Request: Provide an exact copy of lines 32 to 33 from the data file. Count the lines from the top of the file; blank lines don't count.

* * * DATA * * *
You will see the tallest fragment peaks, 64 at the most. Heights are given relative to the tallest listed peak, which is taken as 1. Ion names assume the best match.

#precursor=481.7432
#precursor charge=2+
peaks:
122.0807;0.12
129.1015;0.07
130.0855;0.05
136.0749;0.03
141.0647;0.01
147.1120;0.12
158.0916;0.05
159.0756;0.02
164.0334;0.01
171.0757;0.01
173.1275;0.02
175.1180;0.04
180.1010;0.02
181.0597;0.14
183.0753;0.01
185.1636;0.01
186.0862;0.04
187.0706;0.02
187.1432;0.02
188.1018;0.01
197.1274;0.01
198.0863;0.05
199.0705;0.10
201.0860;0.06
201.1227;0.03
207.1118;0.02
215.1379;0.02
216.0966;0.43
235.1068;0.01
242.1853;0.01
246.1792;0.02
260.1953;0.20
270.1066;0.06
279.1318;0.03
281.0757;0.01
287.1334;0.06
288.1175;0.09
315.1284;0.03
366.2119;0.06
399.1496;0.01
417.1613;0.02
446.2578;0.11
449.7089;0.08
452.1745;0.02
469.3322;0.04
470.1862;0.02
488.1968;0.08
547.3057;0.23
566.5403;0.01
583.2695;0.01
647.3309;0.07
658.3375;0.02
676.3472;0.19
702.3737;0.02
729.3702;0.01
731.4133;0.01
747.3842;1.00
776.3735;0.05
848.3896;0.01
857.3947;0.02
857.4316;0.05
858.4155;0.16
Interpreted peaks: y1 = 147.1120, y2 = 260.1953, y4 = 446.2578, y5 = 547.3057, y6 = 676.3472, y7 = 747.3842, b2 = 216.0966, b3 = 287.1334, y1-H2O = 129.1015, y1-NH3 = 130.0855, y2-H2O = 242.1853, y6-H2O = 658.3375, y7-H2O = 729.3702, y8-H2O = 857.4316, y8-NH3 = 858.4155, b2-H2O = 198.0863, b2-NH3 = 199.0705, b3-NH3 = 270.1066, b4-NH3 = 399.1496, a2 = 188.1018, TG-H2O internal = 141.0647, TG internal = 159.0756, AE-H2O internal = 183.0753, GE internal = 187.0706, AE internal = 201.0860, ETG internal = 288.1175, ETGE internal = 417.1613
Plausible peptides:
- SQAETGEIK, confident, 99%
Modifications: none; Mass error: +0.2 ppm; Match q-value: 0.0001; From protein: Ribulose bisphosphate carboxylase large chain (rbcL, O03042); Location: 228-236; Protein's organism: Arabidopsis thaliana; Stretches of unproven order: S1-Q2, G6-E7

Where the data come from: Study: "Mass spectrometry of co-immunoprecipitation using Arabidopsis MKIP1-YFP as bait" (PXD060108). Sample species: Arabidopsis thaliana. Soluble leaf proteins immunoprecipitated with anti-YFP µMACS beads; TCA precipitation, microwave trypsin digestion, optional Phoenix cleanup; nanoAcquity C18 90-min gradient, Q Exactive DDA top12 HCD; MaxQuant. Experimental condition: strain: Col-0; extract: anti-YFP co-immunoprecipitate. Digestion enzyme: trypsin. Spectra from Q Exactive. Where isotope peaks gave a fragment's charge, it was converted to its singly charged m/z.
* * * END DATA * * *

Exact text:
216.0966;0.43
235.1068;0.01